Granted, I was unprepared. But I was fueled by the intrinsic motivation to be able to say both figuratively and literally "Screw you" if I crossed the finish line.
- 5:00 am Marathon Morning. I awoke to the alarm, a distant buzz on the other side of the bedroom which would ensure the actual movement from my bed to silence the noise.
- 5:10 am Breakfast of champions. Bananas and peanut butter. I don't like either, together OR apart. Having to wash it down with a Power Gel? Priceless.
- 6:00 am Time for a hot shower and Motrin. Anything to loosen up the muscles before they get raked over the proverbial coals.
- 6:15 am I headed out the door, leaving a silent and sleeping house behind me. In fact, not even Riley, our dog, wanted to wake up when I slipped out the door.
I arrived downtown around 6:45 and spent the next 1.5 hours contemplating dropping out and just going to hang out and watch the runners.
8:30 am - Race Start. After the gun went off I looked around and realized I actually started at the very back of the 5000+ pack. The entire back. Like where the special needs people start... that means my starting picture is with the Special Olympics of this marathon. Great!
Nowhere to go but up!
From this point onwards, time was not a relative measure. I would experience my day in a measurement of distance....distance ran to be precise.
- 10k Did the first 10k in 58 minutes...which was my goal so far.
- 14k I started to think my training motto of "Hills and Pavement are for race day" may have been misguided. Pavement is HARD and hills are STEEP!
- 16k I thought back to my chiropractors advice on "If your neck siezes up before 15k, then drop out. If not, then you'll maybe be ok". I recall her stressing the 'maybe', which was I am now sure for "like a 5% chance it won't" sort of 'maybe'.
- 16.5k Yep. My neck seized up. Good thing I made it to 15k and no backing down now!
- 20k I arrived with little fanfare, just under the 2 hour even mark. Slow and steady....
- 24k You know they say not to try new food out on race day? Well, I went against that. PowerGel has a new product out that tastes and looks like a Gummy Bear, but with a gel filling. Mmmmm...
- 26k I start to realize I have done about 150k of running in the past month in preparation for this race. That means my race accounts for 25% of my total running in the past 5 weeks. Usually over a 15 week program you ramp up and do about 600km. Whoops.
- 27k I am officially on my longest run since the Marathon last year. I feel it too....
- 28k I could feel the PowerGel Gummy Bear rolling around in my stomach....yes, perhaps it IS true not to try new things on race day...
- 30k At a 3:05 timing I have officially dropped behind any sort of target to set a PR, in particular since I have given up running and have walked the past 2k.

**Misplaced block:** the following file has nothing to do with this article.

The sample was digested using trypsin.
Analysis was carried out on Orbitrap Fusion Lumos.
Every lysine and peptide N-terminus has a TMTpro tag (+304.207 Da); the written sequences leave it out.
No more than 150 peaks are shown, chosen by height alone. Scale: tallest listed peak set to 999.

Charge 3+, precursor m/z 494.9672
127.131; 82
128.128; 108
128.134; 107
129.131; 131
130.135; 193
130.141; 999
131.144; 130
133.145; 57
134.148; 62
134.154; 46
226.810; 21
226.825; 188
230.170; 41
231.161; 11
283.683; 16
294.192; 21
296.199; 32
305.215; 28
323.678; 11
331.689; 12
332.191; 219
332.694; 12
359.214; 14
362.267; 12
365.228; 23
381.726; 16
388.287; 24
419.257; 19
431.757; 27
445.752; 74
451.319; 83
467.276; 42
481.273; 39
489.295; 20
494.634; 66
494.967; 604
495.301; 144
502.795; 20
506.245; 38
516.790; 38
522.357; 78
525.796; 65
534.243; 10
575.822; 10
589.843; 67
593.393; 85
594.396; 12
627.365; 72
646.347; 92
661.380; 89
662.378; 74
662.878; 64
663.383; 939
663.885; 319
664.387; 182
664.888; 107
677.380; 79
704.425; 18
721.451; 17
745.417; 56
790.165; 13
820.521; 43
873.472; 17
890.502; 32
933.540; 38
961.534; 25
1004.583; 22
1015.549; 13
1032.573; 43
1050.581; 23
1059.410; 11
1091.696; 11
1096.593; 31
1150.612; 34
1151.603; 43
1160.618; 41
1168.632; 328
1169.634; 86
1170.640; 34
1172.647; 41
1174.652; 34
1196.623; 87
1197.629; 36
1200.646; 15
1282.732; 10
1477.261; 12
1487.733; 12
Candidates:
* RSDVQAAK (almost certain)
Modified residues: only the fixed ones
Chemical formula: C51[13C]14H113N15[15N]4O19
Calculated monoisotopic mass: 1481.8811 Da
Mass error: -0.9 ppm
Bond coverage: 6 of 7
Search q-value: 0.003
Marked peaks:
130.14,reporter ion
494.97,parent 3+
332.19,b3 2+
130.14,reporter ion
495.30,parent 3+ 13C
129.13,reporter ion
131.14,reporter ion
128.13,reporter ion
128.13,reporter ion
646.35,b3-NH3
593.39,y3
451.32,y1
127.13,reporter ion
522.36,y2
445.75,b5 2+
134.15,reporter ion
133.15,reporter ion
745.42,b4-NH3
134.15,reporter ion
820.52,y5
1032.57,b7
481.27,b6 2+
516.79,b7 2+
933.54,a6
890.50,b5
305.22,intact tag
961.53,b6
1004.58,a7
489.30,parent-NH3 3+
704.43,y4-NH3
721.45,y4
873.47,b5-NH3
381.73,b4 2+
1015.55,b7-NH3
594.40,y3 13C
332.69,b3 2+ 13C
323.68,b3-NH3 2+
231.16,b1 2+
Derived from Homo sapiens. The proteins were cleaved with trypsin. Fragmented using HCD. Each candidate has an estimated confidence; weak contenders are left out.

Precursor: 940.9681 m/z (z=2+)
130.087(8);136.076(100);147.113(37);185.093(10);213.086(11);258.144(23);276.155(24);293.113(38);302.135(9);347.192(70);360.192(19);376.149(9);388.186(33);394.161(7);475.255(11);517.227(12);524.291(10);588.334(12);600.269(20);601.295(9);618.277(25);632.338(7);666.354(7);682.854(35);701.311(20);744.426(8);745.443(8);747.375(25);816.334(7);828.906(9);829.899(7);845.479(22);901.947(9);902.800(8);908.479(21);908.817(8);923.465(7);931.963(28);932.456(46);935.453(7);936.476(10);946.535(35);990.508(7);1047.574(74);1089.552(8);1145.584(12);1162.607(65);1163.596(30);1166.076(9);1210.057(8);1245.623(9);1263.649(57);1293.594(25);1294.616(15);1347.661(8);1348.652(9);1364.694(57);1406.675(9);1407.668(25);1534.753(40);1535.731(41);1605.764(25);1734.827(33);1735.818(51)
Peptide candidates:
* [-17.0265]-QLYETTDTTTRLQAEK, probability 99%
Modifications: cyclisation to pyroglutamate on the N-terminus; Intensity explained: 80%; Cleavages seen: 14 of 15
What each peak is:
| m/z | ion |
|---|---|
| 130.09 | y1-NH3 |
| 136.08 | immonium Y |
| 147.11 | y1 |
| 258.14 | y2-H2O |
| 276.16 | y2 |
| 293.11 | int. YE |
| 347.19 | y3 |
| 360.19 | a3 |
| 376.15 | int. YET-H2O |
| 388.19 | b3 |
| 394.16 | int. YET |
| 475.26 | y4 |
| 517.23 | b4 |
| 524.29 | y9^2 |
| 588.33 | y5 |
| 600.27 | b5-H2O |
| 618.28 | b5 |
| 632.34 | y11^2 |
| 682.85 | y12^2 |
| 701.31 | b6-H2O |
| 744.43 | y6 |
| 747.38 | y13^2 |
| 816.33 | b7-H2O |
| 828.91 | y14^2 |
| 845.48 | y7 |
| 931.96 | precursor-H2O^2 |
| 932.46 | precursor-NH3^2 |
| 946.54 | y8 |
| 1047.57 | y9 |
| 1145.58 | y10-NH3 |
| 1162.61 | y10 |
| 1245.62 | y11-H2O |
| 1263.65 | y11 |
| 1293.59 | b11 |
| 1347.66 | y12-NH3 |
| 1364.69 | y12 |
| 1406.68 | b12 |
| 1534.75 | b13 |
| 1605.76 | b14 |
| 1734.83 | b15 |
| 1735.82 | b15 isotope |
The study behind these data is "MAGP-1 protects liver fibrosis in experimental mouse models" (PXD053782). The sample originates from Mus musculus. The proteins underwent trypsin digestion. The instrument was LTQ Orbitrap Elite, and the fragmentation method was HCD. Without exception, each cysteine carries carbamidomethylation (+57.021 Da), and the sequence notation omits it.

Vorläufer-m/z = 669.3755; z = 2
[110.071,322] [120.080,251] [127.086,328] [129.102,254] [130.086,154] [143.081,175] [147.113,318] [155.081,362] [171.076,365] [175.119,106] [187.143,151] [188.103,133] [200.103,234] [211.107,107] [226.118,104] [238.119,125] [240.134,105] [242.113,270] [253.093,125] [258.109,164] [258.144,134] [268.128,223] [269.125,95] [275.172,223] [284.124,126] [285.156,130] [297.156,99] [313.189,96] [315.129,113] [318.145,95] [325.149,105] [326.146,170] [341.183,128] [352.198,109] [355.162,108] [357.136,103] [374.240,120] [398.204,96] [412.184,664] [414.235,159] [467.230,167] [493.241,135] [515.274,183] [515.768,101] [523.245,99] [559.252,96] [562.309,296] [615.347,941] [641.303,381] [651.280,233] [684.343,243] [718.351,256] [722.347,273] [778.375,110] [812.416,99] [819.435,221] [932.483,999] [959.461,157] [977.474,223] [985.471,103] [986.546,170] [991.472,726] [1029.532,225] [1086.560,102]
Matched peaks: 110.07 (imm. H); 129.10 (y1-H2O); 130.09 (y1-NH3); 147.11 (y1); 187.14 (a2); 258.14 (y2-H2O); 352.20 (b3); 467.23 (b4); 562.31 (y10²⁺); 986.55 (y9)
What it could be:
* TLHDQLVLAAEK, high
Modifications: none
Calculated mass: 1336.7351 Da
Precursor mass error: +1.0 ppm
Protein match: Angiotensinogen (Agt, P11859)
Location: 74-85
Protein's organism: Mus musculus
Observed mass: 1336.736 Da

- From about 30-40k I slipped into the cycle of walk 1k and massage out the kinks in my neck, then put up with the pain and run for 2k more. If I could describe the pain, I would have to say it felt like an ice-pick being shoved in between my shoulder blades, then about 1000 acupuncture needles simultaneously piercing my skin from the tops of my shoulders to the tips of my fingers. Fortunately my thumbs were not feeling anything by now, so they were good blunt massaging tools for my neck.
- 36k I arrived at the Harrier Hash Aid Station - which serves up shots of beer for passing
runners. I fought my previous encounter with drinking beer while running and went for it, dulling the pain as I walked. It was perhaps the best aid station of the day.
- 40k By this time all I could think was "fuck it. I'm sore. Let's just get this done and over with"
- 42.2k Finished!
My chip time was 4:32. A full 30 minutes slower than last year, but with a considerable decrease in training. When I was running I was doing about 5:30minute/km easy pace, and had a few km which were in the 4:30m/km mark. My legs felt great, which was nice, I just couldn't move my neck around to enjoy the scenery of both nature and runners (the latter seemingly improved the faster I moved up the pack of racers).
Things I learned about myself on this race:
1) 150k over 5 weeks in training is too little. Next time I should set the minimum around 200k for sure, or at least 6 weeks.
2) Allocate a little more budget to massage + chiropractor if I don't follow point #2.
3) I shouldn't move my bedroom upstairs the day before I race. Having to navigate stairs so soon after was a little challenging, and resulted in much mockery by my wife.
4) Flying to Europe on a 14 hour flight only 2 days after the race is not a good idea. (On a positive note the free liquor on the long haul fights seemed to dull the pain!)
5) Pain is temporary. Quitting is forever: Never. Say. "Can't". To. Me.
See you next year...just hopefully a little faster and a lot less sore.